As everybody who has taken the slightest interest in the story of the Southelmhams knows very well the nine parishes comprising this ancient township are so inter-mingled, that to write about one particular village without encroaching upon the preserves of the others is a matter of extreme difficulty, if not of absolute impossibility. Therefore, in revealing something of Southelmham St. Michael's past it is necessary to walk very warily, but even so there is a certain quality of attraction here which well deserves the setting down.

For, although from the reasons mentioned above I am leaving the manors connected with the Southelmhams severely alone, St. Michael can beast, and boast definitely, a connection with affairs of some importance so far as the making of history is concerned. In fact, this rather remote Suffolk village - and I know from personal experience that I am asking for trouble from irate inhabitants of the district in so describing it!-is intimately associated with an episode which, quite easily, could have changed the whole history of England.

Rather far-fetched a statement, I admit, and yet the truth of it will be apparent by what follows. As everybody knows, after William the Conqueror had set his iron heel upon the country he had invaded, he rewarded his more intimate friends and supporters with many rich estates filched from the beaten Saxons, and amongst the lands so distributed was the village of Southelmham St. Michael-at least, so the majority of historians aver. The particular and fortunate recipient of the Norman's favours was a certain Ralph Guader who, incidentally, was made Earl of Norfolk and Suffolk, as well. Yet Ralph, judging by all accounts, was very far from being satisfied with his good fortune for good fortune it certainly was, even although we know very well that he had fought for such a reward-and through some reason or other considered himself a more worthy personage to wear the crown of England than William, his liege. Therefore, he planned to depose the Conqueror, and although intrigue and conspiracy are no uncommon things where the affairs of royalty are concerned, we cannot have any sympathy for Ralph Guader, for he seems to have been something of a loose-tongued fool, that is, judging by the manner in which he made public his designs, and only the most close-lipped of men should attempt to indulge in the dangerous pastime of unseating kings!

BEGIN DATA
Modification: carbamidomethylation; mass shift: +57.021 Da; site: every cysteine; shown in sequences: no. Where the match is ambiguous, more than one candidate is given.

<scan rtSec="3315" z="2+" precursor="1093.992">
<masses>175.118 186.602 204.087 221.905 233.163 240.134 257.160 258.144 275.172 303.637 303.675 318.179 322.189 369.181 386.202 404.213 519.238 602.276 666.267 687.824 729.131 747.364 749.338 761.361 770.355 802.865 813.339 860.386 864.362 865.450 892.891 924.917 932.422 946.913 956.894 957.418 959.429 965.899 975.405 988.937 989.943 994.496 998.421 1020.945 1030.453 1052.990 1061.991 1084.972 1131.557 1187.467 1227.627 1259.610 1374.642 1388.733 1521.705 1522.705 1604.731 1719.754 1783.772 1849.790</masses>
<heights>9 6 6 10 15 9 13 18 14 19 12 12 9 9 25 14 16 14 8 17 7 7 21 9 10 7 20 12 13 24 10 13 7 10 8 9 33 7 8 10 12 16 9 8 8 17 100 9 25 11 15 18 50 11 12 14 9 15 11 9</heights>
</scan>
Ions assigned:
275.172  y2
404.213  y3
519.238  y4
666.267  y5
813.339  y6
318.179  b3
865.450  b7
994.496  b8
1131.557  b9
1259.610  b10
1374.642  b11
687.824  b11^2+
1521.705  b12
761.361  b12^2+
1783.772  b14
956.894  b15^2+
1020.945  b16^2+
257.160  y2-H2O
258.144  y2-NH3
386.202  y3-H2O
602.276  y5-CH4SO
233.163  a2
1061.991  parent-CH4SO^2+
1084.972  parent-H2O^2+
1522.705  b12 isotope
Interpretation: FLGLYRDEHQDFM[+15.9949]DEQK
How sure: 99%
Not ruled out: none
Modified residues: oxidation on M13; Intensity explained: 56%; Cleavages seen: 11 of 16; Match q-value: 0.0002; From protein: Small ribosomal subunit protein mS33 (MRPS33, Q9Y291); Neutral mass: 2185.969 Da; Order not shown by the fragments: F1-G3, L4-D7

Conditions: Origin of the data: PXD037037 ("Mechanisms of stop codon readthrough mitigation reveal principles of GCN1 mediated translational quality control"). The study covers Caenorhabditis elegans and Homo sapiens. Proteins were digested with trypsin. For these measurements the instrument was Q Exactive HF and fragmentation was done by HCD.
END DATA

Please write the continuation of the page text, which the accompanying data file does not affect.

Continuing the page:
To cut a long story short: Amongst Ralph's allies in this most risky of revolts was Walthorp, the great Earl of Northumberland, as he has been described-and if so great, surely he should have known better! Moreover, other nobles espoused his cause, including the Earl of Hereford, whose sister Ralph Guader intended to marry in due course. And it seems as though the latter fact was partly responsible for his downfall, for it was his wedding-day which actually caused the ruination of his plans and his ultimate downfall.

Ralph, like a good many men in similar circumstances, drank just sufficient to make him talkative, so much so that he laid bare all his schemes-schemes which were meant to end in the seizing of England's throne – before his guests.

And apparently his intentions were considerably more ambitious than several of his allies desired, for although they applauded them at the time, when the effects of the nuptial potions had been shaken off they realised they had committed themselves to a very serious thing, with the result that they rapidly-some probably rather shamefacedly, for no man likes to climb down after the utterance of bellicose statements-backed out leaving Ralph Guader to continue in his own way.

But Ralph Guader, with all his faults, was no coward-his conduct at Hastings had proved that-and although deserted by many of his friends and allies, he decided to carry on with his misguided attempt. The effort, however, was foredoomed to failure; before the forces of Odo, Bishop of Bayeux and of Geoffrey, Worcester's bishop, who proved that the church militant was no term of speech in those days.